If you've read my book Fly, Cherokee, Fly you will know I love animals. I'm sure you do too. As well as pigeons, there are two types of wild animal I've always been particularly fond of: polar bears and squirrels. Strange combination, huh? The only place I've ever seen a polar bear is, sadly, the zoo. But I've had plenty of encounters with squirrels, and it was one of these that gave me the idea to write THE FIRE WITHIN.
When I was a young man (zillions of years ago) I lived for a while in a place called Bromley. Perhaps you know it? Perhaps you live there? Hello everyone from Bromley! One day I went to visit the Churchill Library, which is just off a small precinct in the town centre. It was a lovely autumn day and rather than spend the time lounging in the library, I decided to go outside and read my books in the public gardens next door. I found a quiet spot on a low stone wall, unwrapped my lunch (a cheese and pickle sandwich) and settled down.
While I was munching away, I spotted a movement from the corner of my eye. It was a squirrel. It bounced up the path to sit by my feet. It had a big bushy tail and a rather cheeky twinkle in its dark brown eye. It raised itself up and had a sniff at my book. It didn't seem too interested in the adventures of Paddington Bear, but it was quite keen to investigate the filling in my sandwich. So I broke off a corner and threw it on the path. The squirrel leapt on to it instantly. It picked up the offering and held it tightly between its front paws. It brought it to its nose and had a sniff. And then that squirrel did something quite shameful. It took a nibble of my sandwich, wrinkled its nose in a mildly disgusted sort of way and spat cheese and pickle all over my trainers! Well! That's gratitude for you. I scowled at the squirrel. It shrugged at me. If I could have put words into its mouth I'm sure it would have said, "That pickle's rubbish; bring me something nutty." The squirrel hopped away into the trees. What's more, as if to add insult to injury, it then started to rain. I wiped my shoes with a tissue and headed home.
I must have been strangely drawn to squirrels that day, because I took a slightly different route back to my lodgings and that was when the other thing happened. As I was walking along the pavement, something dropped with a clonk on my head. It was an acorn. At first I thought that squirrel had followed me and was playing a bit of a game. But the truth is, I was standing underneath a large oak tree. It was on the other side of a tall, panelled fence, but its boughs were reaching right across the pavement. It had shed its acorns all over the road. I looked at those acorns and I thought about the squirrel in the library gardens. Acorns are nutty, I thought. So the following day I came back to the oak tree, armed with two brown paper bags. I gathered up as many nuts as the bags would hold, then I headed back to the library gardens.
As you can imagine, those acorns went down very well indeed. Squirrels turned up in droves. I fed them by hand, which is something you must be very careful of doing because squirrels look very cute but they can give you a nasty nip - so if you're going to feed them, always make sure there is an adult present. Some of the cleverest (and cheekiest) squirrels took a nut from me, buried it in the nearest patch of soil, then hurried back for another! When the acorns were all gone, the squirrels waddled off into the trees and I went home feeling I had done my bit for nature. Years later, when I came to write THE FIRE WITHIN, I thought about this incident and used it in the book, as you'll discover when you read it.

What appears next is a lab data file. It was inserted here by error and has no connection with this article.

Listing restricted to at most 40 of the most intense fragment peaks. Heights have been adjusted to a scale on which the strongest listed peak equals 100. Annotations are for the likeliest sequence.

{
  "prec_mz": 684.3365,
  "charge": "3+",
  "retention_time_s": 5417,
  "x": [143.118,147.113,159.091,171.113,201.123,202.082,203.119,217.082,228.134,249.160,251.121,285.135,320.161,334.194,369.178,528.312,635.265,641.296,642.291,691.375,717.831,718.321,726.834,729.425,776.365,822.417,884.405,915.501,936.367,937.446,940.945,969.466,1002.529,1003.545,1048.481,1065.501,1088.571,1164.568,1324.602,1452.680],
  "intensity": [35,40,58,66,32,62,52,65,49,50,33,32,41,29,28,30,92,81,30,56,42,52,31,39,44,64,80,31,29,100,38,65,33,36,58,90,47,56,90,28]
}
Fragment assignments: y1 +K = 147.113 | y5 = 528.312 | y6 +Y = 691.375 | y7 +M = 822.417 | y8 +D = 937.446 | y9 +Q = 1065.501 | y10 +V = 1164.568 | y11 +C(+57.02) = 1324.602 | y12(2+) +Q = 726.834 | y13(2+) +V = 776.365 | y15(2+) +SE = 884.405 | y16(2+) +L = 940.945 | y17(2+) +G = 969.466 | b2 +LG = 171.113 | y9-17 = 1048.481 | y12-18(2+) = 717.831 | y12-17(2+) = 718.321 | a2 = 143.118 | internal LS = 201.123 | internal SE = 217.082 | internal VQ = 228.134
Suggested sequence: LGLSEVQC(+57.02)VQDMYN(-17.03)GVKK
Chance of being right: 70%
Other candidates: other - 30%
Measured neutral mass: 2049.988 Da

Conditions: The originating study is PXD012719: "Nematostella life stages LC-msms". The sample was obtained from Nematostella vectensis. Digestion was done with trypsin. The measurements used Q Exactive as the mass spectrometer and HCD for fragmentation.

Now I know what you must be thinking at this point: if the book is about squirrels, why is there a DRAGON on the front cover? A-ha, good question! Let me explain...
One day I was wandering around a little collection of craft shops and I happened to step into a unit where a lady was making small clay dragons. Her name was Valerie Chivers. I saw Val's dragons and thought they were beautiful. I simply had to have one, but I didn't have much money with me. So Val pointed me in the direction of 'Casualty Corner', an area reserved for those dragons that had lost a scale or chipped a toe or something. They were a bit cheaper than the other dragons but no less beautiful. And it was there, in Casualty Corner, that I saw the most appealing creature in the whole shop. He had a slight chink out of one foot and his 'topknot' was missing (a 'topknot' is on the top of a dragon's head and looks a bit like a shark's fin) but I bought him in an instant. He 'spoke' to me, in much the same way that you might have an affinity for a teddy bear or a pet. It seemed to me he needed a magical name. So I called him GADZOOKS! So if you fancy a personalised dragon like Gadzooks? Then click here and I will put you in touch with the real Mrs Pennykettle!
At first, Gadzooks didn't figure in the story of THE FIRE WITHIN. But before long I realised I needed to give one of the characters, Mrs Pennykettle, a job. So she became a dragon maker. After that, lots of dragons began to creep into the story and I began to have some interesting ideas about Mrs Pennykettle and her daughter, Lucy, and just what the dragons might mean to them.
So the next question you might be asking is this: is THE FIRE WITHIN a book about dragons, then? Well no, actually it's not. The dragons are in it, just like the squirrels, but the book is really about INSPIRATION and where writers and storytellers get their ideas. I could try to explain this to you on the website, but it's much more fun to pick up a copy of the book - and read it...